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  3. From my archives, here is more information about See Jane Sew Strontium: An exhibition of Non-traditional quilts dedicated to Joyce Wieland. Feb 6 - March 6 1988 The reception for Joyce Wieland is 8 pm Saturday, Feb 6.

    See Jane Sew Strontium: another 'Canadian love, technology, leadership and art story' for Joyce Wieland

    See Jane Sew Strontium is an exhibition of non traditional quilt-like works, dedicated to the artist, Joyce Wieland. This exhibition was created to regionally illustrate the Canada presciently introduced by Ms. Wieland in her earlier works. The stitched and embroidered artworks that she commissioned to Canadian needlewomen are remembered as the unacknowledged creative strength of women engaged in what was known as domestic craft.
    The artists participating in this exhibition have approached individually the theme of a strong Jane (Canadian everywoman) making three-dimensional notations on their Canadian lives in the shadow of the historical presidential Tarzan. The exhibition de-mystifies the notion of the isolated north and uncovers each artists' perceptions of contemporary layerings...geographical, sexual, environmental, technological, racial.
    Eight artists (seven from Northwestern ontario, one invited from Southern Ontario as a toxic reference point, installed constructed artworks. Descriptions of works follows.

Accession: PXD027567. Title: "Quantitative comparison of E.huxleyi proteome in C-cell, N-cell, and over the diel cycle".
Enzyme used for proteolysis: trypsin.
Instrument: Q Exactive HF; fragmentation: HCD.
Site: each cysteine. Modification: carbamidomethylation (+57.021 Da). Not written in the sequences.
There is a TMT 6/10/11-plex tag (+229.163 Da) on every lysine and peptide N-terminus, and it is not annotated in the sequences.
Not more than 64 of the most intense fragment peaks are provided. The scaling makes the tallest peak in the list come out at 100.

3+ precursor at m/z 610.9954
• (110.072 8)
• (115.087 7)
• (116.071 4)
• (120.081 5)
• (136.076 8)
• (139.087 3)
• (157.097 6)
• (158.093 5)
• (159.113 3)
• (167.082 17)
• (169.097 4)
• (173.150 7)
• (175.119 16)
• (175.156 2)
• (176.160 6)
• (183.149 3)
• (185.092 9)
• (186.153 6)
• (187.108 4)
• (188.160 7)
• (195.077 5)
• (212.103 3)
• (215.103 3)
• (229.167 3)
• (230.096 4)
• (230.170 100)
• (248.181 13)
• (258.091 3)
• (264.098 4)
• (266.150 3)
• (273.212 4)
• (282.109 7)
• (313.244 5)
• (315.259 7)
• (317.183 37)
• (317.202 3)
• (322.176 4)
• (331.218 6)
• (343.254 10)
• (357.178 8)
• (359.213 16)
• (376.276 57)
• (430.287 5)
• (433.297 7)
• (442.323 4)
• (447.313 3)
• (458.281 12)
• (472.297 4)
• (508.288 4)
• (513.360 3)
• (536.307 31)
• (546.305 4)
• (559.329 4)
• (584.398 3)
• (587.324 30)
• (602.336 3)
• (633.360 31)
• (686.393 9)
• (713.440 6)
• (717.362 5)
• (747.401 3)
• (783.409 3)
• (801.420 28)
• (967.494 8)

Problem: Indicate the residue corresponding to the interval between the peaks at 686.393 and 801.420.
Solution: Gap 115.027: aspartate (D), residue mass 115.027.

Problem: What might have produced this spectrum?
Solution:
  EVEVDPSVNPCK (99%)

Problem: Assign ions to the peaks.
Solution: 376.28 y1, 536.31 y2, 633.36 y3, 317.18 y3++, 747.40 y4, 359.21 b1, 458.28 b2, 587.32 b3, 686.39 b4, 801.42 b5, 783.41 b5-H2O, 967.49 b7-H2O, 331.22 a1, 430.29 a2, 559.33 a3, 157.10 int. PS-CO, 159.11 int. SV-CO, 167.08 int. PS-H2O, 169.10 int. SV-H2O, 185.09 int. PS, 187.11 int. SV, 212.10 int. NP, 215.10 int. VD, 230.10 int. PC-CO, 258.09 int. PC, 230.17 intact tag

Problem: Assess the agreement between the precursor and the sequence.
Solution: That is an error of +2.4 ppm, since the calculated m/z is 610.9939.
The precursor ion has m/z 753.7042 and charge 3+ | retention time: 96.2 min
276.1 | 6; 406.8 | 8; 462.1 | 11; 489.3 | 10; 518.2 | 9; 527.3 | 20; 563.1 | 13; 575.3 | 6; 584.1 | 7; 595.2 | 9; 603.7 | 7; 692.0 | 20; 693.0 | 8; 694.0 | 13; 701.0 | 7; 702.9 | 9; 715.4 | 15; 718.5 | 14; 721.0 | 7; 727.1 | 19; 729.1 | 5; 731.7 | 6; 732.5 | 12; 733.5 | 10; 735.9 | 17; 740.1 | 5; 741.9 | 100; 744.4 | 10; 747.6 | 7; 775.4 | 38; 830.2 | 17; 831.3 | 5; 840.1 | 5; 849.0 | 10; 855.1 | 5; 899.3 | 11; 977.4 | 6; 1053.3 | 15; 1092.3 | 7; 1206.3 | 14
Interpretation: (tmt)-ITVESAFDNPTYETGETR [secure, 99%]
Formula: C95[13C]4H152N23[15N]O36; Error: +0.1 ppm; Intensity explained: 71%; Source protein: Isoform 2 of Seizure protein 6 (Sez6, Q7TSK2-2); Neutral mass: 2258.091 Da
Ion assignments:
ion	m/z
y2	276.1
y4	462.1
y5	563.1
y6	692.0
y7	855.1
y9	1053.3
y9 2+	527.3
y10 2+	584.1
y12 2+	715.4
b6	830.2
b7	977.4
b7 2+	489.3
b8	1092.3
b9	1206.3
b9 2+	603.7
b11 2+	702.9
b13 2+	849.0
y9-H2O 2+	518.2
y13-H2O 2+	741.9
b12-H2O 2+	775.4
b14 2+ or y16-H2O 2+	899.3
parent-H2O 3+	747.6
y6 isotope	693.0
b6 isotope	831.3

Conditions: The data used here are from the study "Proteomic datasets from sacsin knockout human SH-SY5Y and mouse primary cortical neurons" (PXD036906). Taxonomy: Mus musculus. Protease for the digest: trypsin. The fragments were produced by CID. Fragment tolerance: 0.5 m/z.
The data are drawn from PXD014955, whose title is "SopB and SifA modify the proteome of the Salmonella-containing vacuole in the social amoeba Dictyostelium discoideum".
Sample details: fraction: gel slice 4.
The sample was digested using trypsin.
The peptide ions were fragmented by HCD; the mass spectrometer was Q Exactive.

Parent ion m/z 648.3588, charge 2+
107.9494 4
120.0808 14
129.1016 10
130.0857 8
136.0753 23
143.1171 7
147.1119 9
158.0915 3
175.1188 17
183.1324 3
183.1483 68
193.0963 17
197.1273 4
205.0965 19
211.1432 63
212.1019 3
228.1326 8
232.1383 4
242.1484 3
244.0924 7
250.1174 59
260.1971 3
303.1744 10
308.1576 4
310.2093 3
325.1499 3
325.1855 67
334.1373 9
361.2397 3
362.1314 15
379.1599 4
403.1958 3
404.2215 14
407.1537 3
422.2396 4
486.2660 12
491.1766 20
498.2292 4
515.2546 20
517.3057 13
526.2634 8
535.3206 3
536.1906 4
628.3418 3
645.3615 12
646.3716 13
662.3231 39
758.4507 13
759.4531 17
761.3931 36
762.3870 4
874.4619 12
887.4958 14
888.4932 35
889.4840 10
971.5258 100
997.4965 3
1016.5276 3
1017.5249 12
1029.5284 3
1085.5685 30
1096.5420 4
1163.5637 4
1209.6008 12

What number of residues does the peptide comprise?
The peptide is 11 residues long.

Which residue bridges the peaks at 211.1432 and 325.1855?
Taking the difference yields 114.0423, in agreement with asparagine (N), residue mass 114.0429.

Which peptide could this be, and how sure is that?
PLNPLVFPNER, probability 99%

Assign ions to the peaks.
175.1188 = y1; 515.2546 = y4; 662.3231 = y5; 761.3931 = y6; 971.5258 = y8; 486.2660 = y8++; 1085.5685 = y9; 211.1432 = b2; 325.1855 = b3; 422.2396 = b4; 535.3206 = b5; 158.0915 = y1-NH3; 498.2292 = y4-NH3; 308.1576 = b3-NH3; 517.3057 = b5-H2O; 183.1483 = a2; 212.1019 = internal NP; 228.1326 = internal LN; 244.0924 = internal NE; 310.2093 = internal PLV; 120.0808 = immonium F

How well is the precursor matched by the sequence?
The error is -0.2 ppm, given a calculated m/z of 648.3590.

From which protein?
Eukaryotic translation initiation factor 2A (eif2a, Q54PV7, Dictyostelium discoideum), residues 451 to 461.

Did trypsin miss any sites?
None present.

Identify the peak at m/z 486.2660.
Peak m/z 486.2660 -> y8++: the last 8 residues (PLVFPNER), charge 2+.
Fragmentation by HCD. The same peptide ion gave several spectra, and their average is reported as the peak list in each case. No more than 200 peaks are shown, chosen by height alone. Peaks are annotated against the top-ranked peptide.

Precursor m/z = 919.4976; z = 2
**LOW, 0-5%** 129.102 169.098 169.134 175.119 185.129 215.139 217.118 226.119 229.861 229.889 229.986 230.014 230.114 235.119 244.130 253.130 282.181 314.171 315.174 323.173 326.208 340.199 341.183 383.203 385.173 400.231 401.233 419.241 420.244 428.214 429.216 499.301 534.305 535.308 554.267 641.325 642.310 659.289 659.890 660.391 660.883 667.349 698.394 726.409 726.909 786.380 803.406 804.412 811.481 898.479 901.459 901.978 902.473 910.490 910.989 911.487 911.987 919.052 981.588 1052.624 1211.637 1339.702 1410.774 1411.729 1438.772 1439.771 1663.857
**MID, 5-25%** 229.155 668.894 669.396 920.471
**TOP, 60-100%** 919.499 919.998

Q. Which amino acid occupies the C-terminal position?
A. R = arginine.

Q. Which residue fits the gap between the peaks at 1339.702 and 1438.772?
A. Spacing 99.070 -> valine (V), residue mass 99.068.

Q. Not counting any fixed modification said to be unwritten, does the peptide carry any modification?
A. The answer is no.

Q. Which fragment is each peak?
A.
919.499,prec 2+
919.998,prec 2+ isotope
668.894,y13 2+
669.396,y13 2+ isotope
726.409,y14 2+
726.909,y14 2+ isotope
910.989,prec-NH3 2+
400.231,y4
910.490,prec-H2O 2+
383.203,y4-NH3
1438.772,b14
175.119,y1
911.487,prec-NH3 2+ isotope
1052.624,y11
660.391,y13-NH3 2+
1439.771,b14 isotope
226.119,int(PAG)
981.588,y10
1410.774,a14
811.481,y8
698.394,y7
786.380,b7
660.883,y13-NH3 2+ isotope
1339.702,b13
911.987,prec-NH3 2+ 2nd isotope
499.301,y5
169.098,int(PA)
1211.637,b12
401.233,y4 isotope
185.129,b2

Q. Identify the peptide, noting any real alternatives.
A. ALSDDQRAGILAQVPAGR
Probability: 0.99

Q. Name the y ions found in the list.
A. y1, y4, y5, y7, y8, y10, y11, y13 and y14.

Lynne Sharman, curator, See Jane Sew Strontium.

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  4. List of the Eight Artists invited and the titles of their art pieces.

    Michael Belmore, Thunder Bay: Warning: May Contain Natural Fibres
    Rebecca Belmore, Thunder Bay: True Grit (a souvenir)
    Lori Gilbert, Thunder Bay: In Love and War, The Male Body is also not Invulnerable
    Catherine Julian, Port Dover: Tree of life with accompanying video
    Judy Martin, Kenora: The Mother / The Child
    Glenna McLeod, Thunder Bay: Window to the Past
    Barbara Sprague, Kenora: The Human Design
    Lynne Sharman, Thunder Bay: Great Lakes Atomic Quilt: confusing the desire to evolve with evolution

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  5. Having trouble posting (new phone). I’m glad to have the extra information. I love the economy of line of the drawing - that little child’s hand! The mother seems protective of her child to me - but then motherhood is complicated...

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  6. How wonderful to see this work of yours, my younger self really relates to the mother/child. Connection. I totally agree about "'batting' layer inside us"...our comfortable cores. Beautiful work Judy.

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  7. With a full day away from a busy studio, I have this time to explore your recent posts, Judy, and went directly to Judy's Journal. I am so moved by your beautiful art. Somehow along the way, I missed your beautiful quilt and now have the story. Thank you for sharing, and need to do some serious study of Joyce Wieland.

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    Replies
    1. Thank you Bethany. Joyce Wieland was a pioneer in art quilting and one of my heroines. xoxo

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Thank you for taking the time to connect. Much appreciated.xx